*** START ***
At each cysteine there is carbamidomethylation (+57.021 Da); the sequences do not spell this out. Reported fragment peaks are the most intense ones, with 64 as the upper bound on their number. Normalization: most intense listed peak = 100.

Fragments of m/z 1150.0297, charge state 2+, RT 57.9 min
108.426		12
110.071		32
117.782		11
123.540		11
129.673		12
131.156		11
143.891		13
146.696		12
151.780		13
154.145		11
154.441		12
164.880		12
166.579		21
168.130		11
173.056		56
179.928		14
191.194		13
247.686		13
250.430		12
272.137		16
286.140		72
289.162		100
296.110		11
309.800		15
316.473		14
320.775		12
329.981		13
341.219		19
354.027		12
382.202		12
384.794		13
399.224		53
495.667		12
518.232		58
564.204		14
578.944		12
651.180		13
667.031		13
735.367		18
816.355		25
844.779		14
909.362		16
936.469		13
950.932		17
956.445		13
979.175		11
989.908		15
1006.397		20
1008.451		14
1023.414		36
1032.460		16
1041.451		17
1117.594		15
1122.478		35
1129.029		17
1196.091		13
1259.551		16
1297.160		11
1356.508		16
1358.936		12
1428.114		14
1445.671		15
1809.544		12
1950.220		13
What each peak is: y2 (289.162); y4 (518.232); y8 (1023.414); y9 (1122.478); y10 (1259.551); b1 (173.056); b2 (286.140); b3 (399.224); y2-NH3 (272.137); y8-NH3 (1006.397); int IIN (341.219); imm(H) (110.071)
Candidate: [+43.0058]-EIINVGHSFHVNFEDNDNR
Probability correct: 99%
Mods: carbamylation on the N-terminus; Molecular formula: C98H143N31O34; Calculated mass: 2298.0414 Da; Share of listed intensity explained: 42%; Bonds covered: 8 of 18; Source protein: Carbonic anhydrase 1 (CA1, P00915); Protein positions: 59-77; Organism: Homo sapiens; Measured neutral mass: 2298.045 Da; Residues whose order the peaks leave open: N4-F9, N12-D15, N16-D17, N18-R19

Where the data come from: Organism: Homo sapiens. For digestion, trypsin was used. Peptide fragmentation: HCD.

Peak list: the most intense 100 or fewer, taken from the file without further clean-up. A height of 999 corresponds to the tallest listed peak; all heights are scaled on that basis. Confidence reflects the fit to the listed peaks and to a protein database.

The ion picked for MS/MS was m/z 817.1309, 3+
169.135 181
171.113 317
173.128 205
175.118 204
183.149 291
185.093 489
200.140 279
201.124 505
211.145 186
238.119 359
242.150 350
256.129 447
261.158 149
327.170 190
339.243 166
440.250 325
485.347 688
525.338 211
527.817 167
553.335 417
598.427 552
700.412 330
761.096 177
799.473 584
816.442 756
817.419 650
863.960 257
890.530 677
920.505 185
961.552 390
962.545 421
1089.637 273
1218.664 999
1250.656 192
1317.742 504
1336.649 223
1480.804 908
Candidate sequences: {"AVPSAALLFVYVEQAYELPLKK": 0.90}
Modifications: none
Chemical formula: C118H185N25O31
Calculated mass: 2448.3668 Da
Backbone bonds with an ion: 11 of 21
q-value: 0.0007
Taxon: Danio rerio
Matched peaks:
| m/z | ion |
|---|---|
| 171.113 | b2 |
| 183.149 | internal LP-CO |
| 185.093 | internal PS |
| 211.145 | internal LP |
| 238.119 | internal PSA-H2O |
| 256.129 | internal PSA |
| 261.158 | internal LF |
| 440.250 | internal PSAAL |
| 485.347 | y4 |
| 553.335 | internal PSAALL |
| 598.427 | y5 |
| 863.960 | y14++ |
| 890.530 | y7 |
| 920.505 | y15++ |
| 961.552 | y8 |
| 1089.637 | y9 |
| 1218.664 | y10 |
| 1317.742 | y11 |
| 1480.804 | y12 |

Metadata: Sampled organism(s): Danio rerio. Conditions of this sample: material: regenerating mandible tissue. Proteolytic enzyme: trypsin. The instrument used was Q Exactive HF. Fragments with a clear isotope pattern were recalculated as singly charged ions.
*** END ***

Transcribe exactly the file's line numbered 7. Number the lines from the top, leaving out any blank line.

129.673		12